Date of Award

Spring 2022

Thesis Type

Open Access

Degree Name

Honors Bachelor of Arts


Computer Science


Dr. Valerie Summet

Committee Member

Dr. Rochelle Elva

Committee Member

Prof. Ronald Klasky


Fisheries in the United States not only provide seafood for us to enjoy and contribute significantly to the American economy, they also help us to sustain ecological balance and protect our ocean resources. Fishery management agencies in the United States conduct stock assessments to discover the changes in the abundance of fishery stocks in response to changes in the environment and effects of commercial and recreational fishing. Efficient stock assessment enables maintenance of healthy fisheries without permanently damaging the marine ecosystem. In order to forecast the future trend of fisheries, predicting fish migration patterns in response to the environmental factors is important. We present an agent-based model which through emergence, predicts migration patterns of Mackerel by exploiting their biological characteristics. We generalized the agent-based model proposed by SEASIM [ 4 ] by employing an optimal temperature of Mackerel for fish movement in response to environmental data. The experimental results suggested that integration of bio-energetics and an energy budget for each agent was necessary for improving the accuracy of the Mackerel spatial dynamics in the simulation.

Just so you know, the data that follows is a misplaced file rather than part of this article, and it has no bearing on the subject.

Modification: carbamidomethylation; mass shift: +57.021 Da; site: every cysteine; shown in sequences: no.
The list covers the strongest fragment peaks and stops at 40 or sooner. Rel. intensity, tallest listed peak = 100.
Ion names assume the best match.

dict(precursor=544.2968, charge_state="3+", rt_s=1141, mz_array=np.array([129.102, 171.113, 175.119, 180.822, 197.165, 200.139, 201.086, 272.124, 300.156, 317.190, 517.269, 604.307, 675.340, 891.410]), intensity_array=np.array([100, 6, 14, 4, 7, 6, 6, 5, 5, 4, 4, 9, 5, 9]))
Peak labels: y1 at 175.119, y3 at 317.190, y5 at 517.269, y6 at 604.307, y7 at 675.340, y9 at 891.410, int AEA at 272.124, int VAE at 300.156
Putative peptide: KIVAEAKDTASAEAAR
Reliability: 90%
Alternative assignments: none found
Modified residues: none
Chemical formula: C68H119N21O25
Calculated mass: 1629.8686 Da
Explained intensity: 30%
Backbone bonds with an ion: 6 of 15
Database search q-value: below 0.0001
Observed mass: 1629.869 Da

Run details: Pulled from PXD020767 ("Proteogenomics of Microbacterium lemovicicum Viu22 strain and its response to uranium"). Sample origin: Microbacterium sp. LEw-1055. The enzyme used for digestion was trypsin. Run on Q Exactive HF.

Rights Holder

Hiroki Sato